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Charles McGee Shined a Light on Detroit

09 30 21
Jonathan Bender

Artist Charles McGee saw the vitality and struggle in Detroit.

The groundbreaking and prolific visual artist, who lived in the city for more than 80 years, created sculptures and sweeping murals in galleries and public spaces that spoke to the importance of community and the beauty of nature. A man who believed his path was intertwined with others, McGee forged the way for contemporary Black artists during a pivotal moment in the 1960s and was a humble beacon in the Detroit arts landscape.


Born in 1924, McGee grew up in Clemson, South Carolina, on his grandparents’ farm.

He wouldn’t attend school until he moved to Detroit with his aunt as part of the Great Migration, which saw millions of African Americans relocate from the rural South to Northern cities. The lights and movement of downtown so captivated the 10-year-old in 1934 that he said it was “like being in a movie.” The world opened up to McGee in the city, and he, in turn, spent the next eight decades trying to understand the world through his art.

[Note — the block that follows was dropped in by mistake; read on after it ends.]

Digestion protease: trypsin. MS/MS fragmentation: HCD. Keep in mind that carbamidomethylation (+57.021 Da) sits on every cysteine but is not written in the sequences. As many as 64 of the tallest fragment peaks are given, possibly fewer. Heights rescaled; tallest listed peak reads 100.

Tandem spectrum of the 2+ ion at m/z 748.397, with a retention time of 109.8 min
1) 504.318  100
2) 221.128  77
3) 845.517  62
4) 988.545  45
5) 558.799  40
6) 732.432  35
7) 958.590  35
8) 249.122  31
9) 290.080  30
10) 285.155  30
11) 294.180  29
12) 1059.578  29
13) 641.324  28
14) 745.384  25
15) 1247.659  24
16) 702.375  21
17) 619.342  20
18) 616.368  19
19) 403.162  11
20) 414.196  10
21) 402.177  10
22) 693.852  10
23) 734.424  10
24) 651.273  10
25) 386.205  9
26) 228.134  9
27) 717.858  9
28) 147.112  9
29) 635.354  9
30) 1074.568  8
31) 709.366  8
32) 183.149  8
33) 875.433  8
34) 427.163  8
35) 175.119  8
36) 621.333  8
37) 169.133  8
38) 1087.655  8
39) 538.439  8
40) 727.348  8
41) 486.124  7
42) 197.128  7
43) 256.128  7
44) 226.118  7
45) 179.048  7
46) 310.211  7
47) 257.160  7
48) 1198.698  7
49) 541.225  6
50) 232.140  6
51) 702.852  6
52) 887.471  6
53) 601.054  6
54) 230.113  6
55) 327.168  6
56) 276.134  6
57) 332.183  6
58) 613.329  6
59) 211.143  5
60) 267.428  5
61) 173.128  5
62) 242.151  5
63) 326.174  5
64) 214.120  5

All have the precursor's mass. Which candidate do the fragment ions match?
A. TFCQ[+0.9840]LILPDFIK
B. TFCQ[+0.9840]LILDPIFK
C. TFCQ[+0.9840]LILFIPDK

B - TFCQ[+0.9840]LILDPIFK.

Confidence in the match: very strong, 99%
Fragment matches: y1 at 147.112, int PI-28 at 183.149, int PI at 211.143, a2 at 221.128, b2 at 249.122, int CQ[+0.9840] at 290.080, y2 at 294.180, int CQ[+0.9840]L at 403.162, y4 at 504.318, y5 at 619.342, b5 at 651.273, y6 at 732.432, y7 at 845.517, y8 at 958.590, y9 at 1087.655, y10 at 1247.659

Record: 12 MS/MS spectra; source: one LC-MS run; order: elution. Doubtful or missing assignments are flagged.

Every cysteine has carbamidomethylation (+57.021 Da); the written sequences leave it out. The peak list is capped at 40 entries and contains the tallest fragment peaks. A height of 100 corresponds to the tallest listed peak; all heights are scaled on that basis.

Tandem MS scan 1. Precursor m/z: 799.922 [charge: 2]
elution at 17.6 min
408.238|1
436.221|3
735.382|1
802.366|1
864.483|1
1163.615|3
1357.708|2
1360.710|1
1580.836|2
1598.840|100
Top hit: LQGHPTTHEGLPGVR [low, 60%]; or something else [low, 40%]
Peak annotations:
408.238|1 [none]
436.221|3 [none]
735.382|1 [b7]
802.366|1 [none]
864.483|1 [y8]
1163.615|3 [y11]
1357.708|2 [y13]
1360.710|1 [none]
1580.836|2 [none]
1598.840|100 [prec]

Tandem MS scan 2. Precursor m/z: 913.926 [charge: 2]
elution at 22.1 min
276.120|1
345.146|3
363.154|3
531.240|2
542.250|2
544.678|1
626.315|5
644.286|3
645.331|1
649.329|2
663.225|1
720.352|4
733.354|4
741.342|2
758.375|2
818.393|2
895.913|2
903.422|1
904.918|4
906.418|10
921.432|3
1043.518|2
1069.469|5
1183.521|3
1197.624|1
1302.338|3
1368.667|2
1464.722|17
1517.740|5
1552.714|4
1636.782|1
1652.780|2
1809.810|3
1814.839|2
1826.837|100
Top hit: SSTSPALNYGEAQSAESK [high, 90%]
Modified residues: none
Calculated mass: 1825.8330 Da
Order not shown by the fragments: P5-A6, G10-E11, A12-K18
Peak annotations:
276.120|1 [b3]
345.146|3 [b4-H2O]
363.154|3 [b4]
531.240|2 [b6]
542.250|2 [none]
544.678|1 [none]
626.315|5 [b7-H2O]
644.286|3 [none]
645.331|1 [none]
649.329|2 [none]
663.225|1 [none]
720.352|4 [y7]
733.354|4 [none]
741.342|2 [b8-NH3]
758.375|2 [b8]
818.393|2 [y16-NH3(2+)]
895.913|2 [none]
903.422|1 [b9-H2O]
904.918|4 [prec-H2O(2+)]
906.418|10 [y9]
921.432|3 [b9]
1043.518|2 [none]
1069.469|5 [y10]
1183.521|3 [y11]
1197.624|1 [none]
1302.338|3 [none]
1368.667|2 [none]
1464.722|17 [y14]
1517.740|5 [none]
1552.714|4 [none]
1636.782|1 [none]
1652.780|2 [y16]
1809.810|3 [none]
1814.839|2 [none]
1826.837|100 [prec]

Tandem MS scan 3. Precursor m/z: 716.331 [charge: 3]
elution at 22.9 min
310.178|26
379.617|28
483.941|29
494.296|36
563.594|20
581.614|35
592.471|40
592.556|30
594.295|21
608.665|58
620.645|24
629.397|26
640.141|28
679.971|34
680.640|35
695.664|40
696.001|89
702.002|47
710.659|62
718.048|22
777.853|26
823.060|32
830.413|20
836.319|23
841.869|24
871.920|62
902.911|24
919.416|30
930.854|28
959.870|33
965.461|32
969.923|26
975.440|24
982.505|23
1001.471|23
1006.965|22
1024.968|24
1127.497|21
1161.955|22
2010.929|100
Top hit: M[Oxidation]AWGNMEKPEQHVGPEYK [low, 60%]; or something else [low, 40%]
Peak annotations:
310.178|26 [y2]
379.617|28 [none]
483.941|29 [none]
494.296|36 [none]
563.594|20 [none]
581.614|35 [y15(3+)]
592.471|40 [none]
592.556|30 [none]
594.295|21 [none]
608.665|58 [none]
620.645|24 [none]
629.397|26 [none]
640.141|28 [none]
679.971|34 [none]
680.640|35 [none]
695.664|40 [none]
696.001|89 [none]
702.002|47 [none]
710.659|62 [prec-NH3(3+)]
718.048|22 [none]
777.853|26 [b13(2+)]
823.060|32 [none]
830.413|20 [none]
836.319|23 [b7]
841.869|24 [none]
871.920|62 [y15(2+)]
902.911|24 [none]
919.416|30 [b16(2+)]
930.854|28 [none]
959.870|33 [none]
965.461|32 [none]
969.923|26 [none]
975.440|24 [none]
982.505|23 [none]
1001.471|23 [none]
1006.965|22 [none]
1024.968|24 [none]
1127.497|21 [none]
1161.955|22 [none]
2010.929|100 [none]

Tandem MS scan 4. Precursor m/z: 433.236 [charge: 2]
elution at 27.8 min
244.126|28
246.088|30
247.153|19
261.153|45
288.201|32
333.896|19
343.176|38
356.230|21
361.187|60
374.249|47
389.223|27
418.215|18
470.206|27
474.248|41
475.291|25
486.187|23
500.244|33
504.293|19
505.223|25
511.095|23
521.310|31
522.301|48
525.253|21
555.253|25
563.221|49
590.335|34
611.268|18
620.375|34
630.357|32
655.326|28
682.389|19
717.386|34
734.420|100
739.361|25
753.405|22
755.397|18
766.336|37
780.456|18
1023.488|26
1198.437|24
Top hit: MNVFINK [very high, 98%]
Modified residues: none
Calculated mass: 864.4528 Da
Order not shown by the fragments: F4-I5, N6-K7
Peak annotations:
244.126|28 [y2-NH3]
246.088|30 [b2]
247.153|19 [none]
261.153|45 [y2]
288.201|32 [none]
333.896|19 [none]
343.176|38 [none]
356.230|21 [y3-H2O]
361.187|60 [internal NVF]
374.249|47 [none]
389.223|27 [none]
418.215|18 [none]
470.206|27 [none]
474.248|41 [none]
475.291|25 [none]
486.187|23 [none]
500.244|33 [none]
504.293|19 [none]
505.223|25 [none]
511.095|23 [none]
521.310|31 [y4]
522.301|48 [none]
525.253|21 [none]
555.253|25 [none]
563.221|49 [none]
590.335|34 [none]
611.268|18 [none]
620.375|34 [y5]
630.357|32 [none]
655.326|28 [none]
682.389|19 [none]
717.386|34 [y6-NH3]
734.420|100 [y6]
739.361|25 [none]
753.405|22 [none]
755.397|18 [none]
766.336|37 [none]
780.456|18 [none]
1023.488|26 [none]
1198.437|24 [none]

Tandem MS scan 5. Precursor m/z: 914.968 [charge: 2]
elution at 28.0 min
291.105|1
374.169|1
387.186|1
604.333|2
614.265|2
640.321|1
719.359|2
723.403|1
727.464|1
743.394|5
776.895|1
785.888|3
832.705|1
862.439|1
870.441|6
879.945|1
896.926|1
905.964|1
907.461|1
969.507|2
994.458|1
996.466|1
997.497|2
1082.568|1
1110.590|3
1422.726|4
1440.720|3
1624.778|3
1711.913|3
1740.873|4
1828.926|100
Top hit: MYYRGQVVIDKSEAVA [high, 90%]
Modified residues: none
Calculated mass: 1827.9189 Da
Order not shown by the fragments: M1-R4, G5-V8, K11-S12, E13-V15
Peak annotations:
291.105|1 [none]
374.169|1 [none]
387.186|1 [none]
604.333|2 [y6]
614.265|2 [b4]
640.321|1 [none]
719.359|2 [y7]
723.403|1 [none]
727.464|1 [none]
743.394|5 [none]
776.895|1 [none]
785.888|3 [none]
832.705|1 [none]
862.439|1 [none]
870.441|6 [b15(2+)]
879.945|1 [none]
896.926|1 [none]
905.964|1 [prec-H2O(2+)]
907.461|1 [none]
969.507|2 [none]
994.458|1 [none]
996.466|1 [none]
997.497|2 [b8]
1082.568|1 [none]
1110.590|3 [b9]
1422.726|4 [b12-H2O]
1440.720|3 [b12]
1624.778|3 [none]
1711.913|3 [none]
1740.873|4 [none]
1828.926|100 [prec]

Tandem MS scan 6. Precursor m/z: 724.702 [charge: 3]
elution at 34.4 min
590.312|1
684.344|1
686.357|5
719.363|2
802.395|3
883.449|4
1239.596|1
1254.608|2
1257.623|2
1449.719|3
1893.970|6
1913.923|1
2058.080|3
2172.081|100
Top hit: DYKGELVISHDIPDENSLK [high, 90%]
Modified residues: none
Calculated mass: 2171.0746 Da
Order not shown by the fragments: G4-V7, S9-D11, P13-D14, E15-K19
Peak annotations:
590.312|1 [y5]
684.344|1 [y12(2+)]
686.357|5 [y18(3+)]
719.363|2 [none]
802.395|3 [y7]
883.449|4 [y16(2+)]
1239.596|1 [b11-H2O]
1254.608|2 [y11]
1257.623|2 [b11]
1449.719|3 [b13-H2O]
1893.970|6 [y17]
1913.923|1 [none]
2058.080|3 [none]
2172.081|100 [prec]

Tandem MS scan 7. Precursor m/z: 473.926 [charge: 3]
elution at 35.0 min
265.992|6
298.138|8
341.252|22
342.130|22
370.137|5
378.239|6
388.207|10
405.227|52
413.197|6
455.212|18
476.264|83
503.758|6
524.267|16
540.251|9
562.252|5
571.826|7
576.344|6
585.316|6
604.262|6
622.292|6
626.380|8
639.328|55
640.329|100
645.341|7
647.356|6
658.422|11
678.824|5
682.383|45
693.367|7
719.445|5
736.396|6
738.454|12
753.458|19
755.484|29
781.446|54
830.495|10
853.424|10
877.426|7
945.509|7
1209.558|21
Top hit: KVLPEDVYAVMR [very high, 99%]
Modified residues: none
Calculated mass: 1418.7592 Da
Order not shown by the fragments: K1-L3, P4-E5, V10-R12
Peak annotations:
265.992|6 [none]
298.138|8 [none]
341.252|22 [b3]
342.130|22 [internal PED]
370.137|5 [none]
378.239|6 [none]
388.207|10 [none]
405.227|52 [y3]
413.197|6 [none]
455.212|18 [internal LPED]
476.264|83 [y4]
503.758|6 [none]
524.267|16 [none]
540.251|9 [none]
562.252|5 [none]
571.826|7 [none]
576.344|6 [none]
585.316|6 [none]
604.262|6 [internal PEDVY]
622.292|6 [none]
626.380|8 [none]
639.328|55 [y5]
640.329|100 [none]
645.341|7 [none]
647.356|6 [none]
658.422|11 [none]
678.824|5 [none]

In 1943, McGee enlisted in the Marine Corps as a teenager and was stationed in Nagasaki, Japan, after the atomic bomb was dropped two years later. He called war “man’s greatest enemy.”

McGee returned to Detroit following World War II, searching for a way to express what he felt when he witnessed our capacity for inhumanity. He attended art classes on the GI Bill at the College for Creative Studies, but he still needed a job.  

While he studied classic techniques, McGee’s work experiences also impacted his approach in the studio. A factory job taught him to weld — a life skill for a sculptor — and his time as a cartographer was reflected in the straight, bold black lines and swirling topography of his mixed media works.

 

Woman Holding Baby — charcoal on paper (1960s)

 

McGee developed an early following with paintings and charcoal drawings that focused on Black urban life. His stripped-down portraits were captivating looks at real moments. They stood in stark contrast to the rising popularity of Color Field paintings in the 1950s, where artists like Mark Rothko created abstract geometric pops of color.